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Apartment Resident Rights and Responsibilities after a Flood

Your Lease – Many of your rights and responsibilities after a natural disaster are determined by the lease agreement between you and the property owner. Leases are not all the same. Make sure you read your lease to know what rights and obligations you have.


State Law - Regardless of what your lease says:

a. The Habitability Statute requires an owner to make a diligent effort to repair or remedy a condition that “materially affects the physical health or safety of an ordinary resident” within a reasonable time. Water-stained walls or the temporary lack of carpet probably don’t meet this standard, but other conditions (inoperable toilets, standing water, etc.) certainly do.
b. What is a reasonable time depends on the situation – such as the availability of insurance proceeds, materials and labor, and would ultimately be for a court to decide if you wanted to get out of your lease because you think the owner took too long. Sometimes, especially after a natural disaster, it can take longer than usual to get the supplies and contractors you need to make needed repairs.
c. If your unit is totally unusable, either you or the owner can terminate the lease, and you may be entitled to a refund of part of the rent you paid for that month.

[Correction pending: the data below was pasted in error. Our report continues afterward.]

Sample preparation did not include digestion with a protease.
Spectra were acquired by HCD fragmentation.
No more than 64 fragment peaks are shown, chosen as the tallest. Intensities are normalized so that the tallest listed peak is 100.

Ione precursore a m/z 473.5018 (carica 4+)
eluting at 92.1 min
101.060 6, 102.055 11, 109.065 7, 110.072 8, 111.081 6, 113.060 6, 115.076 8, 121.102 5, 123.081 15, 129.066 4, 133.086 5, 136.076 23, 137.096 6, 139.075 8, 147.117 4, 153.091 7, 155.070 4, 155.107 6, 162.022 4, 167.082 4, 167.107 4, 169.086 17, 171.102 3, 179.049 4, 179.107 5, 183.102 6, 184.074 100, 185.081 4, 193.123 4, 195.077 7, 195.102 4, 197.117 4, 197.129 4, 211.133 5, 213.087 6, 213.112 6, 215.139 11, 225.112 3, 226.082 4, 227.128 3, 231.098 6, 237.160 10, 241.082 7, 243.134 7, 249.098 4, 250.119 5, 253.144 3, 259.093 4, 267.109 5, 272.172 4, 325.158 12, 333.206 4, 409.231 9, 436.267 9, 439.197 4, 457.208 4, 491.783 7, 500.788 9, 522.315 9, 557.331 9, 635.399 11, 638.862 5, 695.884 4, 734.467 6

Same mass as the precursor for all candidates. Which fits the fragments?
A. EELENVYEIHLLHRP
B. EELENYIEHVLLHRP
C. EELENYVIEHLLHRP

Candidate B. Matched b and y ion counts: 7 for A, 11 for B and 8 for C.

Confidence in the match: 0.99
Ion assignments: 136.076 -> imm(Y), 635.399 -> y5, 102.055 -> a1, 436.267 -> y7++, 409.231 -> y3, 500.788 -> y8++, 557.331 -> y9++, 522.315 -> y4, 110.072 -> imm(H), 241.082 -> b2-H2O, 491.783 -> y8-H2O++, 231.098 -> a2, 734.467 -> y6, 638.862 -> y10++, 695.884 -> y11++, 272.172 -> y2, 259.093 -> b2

d. If your unit is partially unusable, you may be entitled to a “reduction in the rent in an amount proportionate to the extent the premises are unusable because of the casualty, but only on judgment of a county or district court.”
e. The owner may have to interrupt utilities to make repairs. This could include water, electricity, gas, or any combination of those.


Tips – It’s important to make sure your personal property is thoroughly dried to reduce mold, which is always a problem after a flood event. The property owner may want to remove the carpet and carpet pad as quickly as possible. Do what you can to help the owner deal with your furniture and other property to make this easier on the property staff, and to minimize further damage to your furniture and other property.


Try to get ruined items into the property dumpsters, if possible. The City of Houston has arranged for extra containers and extra pickups at Greenspoint properties to help make this easier.


Contact your renter’s insurance carrier as soon as possible. Pictures of damaged property are always helpful for claims.


If you decide to stay elsewhere while repairs are being made, please leave contact information with the apartment management in case they need to reach you.


Am I still supposed to pay rent? –Under most lease agreements, there’s no rent due until the first of the month. By then, you and the property owner should have a better idea about the extent of the damage. If the unit is totally unusable, you or the owner can terminate the lease.


Helping Flood Victims 

April Flooding Information 

Informacion en Espanol